44. Telegram From the Department of State to the Embassy in France0

4506. Under instructions Alphand called on Kohler1 re French press reports that Algiers radio broadcast statement by NBC Algiers correspondent saying Challe told him he asked President to help his movement, in order block Mediterranean to Communists.

Kohler replied no such communication received, directly or indirectly. Had there been, our reaction would have been totally negative, and we would have informed GOF. Kohler said he assumed it best not [Page 61] dignify statement by denial, but should French think denial desirable, we would issue immediately.

Alphand referred to Secretary’s assurance yesterday there no truth to rumors rebel generals had contacted us for support. Kohler said Secretary made thorough check be sure no truth whatsoever in this. He pointed out whole idea fantastic, since no matter what any American felt about Challe, even if he professed friendship to us and NATO, if he should succeed we would inevitably have to take violently opposite line to his Algerian policy, and by definition we would be opposed to him. Kohler said when President offered support to De Gaulle2 he meant it in real sense, and we wondered if French had any ideas of what we might usefully do.

Alphand replied he talked to Paris on this twice yesterday after his conversation with Secretary, and they saw no need for further gesture, thinking exchange of messages would suffice to dispel rumors. This is French affair, and French must settle it themselves as fast as can.

Kohler, in reaffirming our readiness be helpful, referred to NATO article 4. Asked if NATO could usefully take any troop or air force dispositions, or if we could usefully move Sixth Fleet under NATO.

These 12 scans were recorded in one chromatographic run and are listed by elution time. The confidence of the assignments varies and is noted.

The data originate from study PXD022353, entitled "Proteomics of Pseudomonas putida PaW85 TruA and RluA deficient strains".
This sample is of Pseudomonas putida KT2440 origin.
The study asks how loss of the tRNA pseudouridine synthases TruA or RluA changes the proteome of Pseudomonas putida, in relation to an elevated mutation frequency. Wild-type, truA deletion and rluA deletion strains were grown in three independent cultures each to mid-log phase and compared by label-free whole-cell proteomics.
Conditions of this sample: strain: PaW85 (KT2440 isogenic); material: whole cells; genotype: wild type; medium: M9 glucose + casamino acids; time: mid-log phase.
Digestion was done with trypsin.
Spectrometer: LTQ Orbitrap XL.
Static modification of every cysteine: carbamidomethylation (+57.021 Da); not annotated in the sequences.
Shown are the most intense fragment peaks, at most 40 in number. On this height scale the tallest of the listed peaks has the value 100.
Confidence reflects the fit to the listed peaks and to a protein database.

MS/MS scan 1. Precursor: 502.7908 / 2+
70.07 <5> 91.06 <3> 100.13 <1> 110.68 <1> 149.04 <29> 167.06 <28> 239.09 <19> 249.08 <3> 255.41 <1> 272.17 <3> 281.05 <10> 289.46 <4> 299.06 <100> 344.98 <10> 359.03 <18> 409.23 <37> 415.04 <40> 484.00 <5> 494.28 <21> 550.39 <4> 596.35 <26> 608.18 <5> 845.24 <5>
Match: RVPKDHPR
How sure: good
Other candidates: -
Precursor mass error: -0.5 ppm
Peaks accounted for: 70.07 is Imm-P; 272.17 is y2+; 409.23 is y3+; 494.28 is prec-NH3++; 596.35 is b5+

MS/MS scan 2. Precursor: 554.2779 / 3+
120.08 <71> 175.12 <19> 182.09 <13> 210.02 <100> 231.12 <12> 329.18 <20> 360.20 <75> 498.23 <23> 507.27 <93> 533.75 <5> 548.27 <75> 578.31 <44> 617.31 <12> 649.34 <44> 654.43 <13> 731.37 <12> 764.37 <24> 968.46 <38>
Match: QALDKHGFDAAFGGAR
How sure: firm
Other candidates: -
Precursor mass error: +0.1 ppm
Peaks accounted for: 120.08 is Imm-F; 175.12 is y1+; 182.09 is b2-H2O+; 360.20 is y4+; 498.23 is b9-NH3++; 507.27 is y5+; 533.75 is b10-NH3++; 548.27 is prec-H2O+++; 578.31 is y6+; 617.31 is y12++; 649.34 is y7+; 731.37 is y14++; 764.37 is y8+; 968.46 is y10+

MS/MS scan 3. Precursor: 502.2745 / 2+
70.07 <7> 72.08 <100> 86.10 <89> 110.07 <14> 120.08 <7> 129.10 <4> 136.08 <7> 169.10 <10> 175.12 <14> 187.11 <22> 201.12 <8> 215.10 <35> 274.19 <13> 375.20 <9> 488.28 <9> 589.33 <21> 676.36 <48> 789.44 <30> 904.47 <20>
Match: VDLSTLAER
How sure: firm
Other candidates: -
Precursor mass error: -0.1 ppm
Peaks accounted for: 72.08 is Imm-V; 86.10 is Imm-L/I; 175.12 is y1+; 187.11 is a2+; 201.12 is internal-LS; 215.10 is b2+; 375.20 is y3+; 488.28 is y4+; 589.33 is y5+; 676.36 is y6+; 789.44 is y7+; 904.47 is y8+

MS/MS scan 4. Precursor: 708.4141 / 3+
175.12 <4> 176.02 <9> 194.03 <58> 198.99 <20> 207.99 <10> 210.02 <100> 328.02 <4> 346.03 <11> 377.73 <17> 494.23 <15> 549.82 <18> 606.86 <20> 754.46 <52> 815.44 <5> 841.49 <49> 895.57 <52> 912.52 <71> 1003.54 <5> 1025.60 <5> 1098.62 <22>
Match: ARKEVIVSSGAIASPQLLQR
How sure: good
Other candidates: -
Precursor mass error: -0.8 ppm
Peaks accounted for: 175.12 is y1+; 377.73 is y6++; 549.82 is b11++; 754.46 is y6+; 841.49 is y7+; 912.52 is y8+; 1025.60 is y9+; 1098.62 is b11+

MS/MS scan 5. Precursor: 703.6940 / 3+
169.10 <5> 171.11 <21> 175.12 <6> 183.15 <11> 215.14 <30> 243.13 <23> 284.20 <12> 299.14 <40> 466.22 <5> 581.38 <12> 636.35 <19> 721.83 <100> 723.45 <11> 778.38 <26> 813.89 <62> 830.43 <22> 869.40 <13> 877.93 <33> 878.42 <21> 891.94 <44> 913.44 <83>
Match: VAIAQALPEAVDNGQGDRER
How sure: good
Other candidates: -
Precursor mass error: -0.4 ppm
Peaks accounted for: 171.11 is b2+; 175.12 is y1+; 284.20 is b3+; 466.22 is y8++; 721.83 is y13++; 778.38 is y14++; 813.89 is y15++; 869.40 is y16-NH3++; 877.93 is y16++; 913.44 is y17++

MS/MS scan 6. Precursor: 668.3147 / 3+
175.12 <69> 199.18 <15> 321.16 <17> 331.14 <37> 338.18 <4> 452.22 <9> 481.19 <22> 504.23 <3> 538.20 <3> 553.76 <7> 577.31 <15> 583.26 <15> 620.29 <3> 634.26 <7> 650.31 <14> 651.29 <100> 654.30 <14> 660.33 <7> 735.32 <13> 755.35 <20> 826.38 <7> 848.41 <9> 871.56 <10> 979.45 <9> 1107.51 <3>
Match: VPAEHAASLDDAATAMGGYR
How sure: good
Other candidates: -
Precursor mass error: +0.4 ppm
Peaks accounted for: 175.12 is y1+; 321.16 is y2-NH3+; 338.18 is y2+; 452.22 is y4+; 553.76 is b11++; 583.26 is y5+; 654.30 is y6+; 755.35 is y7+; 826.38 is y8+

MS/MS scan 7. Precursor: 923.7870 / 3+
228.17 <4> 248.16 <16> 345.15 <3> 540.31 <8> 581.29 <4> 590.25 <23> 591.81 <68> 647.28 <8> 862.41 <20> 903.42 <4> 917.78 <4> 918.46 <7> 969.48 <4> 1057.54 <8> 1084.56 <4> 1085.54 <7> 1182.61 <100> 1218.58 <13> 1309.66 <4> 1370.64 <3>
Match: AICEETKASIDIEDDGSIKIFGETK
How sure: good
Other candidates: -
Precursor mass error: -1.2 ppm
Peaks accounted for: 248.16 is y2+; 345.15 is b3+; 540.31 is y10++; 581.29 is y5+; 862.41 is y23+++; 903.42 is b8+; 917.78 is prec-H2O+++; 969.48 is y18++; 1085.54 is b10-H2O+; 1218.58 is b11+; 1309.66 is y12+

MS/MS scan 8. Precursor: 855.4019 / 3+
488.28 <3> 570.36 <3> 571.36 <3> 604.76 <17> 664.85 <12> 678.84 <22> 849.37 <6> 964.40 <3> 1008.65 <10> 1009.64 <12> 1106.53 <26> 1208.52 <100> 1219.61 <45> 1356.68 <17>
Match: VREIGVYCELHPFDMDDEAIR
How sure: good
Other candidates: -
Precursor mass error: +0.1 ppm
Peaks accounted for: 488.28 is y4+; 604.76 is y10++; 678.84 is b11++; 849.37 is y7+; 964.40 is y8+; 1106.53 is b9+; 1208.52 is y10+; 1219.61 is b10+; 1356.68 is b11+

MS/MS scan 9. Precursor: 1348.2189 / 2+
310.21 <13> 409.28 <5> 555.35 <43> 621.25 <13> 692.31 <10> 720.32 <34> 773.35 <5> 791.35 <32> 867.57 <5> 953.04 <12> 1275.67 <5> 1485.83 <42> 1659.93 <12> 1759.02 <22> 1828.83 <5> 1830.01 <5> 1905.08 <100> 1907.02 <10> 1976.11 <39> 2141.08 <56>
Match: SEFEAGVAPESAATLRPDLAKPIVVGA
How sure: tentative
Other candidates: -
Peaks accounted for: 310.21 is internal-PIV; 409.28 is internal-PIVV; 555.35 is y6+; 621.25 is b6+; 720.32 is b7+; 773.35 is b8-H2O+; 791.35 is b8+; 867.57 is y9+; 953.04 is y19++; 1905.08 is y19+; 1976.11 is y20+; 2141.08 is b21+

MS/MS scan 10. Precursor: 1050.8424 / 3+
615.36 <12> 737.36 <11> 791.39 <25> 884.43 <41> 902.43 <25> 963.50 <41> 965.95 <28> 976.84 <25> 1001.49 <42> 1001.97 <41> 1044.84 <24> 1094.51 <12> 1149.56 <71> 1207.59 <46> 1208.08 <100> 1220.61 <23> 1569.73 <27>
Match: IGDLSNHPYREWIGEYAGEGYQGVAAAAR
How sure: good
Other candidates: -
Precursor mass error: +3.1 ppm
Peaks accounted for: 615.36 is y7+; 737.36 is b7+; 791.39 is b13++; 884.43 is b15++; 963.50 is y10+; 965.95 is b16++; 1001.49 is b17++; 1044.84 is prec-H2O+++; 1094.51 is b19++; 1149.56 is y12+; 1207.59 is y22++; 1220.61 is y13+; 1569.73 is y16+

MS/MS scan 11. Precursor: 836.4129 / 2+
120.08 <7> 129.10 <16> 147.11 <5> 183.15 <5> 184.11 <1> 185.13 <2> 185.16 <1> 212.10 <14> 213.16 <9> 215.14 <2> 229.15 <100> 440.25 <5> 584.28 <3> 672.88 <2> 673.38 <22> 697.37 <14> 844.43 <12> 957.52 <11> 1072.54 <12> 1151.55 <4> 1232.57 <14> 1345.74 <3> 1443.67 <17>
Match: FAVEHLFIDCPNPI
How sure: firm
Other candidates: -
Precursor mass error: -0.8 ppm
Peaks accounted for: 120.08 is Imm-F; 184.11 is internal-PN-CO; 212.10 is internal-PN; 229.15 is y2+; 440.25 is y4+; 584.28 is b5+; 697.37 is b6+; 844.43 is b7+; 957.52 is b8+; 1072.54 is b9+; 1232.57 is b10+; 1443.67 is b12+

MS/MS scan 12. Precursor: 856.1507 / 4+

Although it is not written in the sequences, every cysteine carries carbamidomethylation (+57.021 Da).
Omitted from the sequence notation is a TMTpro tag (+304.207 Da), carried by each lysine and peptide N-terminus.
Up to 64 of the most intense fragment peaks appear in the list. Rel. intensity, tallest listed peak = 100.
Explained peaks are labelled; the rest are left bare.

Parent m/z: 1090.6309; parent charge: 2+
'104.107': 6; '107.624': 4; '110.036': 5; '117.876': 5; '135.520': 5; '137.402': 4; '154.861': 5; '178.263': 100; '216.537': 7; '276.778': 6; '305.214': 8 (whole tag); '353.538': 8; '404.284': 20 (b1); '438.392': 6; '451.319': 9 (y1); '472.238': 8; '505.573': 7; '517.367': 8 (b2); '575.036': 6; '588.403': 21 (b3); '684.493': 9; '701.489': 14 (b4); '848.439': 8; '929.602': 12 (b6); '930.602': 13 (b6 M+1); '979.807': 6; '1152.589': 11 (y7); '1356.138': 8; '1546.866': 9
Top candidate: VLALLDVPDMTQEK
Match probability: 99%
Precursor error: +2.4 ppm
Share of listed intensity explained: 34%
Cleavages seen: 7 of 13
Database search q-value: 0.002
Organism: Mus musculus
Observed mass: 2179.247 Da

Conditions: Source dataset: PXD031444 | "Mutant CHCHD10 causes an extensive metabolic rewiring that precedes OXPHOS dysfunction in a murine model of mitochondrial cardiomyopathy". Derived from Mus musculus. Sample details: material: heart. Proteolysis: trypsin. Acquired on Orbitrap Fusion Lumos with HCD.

Alphand thought not, on grounds this might be dangerous since involvement foreign military units, even of friendly nations, might give more prestige to Challe.

Kohler said we most apprehensive about possible movement into Tunisia. Alphand agreed would be disastrous. Lebel suggested if UN reaction to such move were too strong, French reaction might be increased sympathy for Challe.

Alphand noted there had been rumors at time of force de frappe debate [that] we contacted rightists and encouraged them by saying we would like to see a government more favorable to NATO cooperation. He thought these might have been people in our services who not responsible but speak too much. Hoped we would be careful about this.

Kohler reiterated assurance we have not encouraged rightists in any way, saying this not in our interest, since if Challe won, we would have more serious trouble with him over Algeria than any difficulties we may have had with De Gaulle.

Embassy should follow above line with Foreign Office and other French officials.

  1. Source: Department of State, Central Files, 751S.00/4-2426. Confidential. Drafted by Valdes; cleared by Collopy, and in substance with S; and approved by Kohler.
  2. A memorandum of this conversation is ibid.
  3. On April 23, President Kennedy sent De Gaulle a message pledging his “continuing friendship and support as well as that of the American people.” (Telegram 4489 to Paris, April 23; ibid., 751S.00/4-2361) For text, see Public Papers of the Presidents of the United States: John F. Kennedy, 1961, p. 315. For text of Kennedy’s April 26 message congratulating De Gaulle after the revolt collapsed, see vol. XIII, pp. 653654.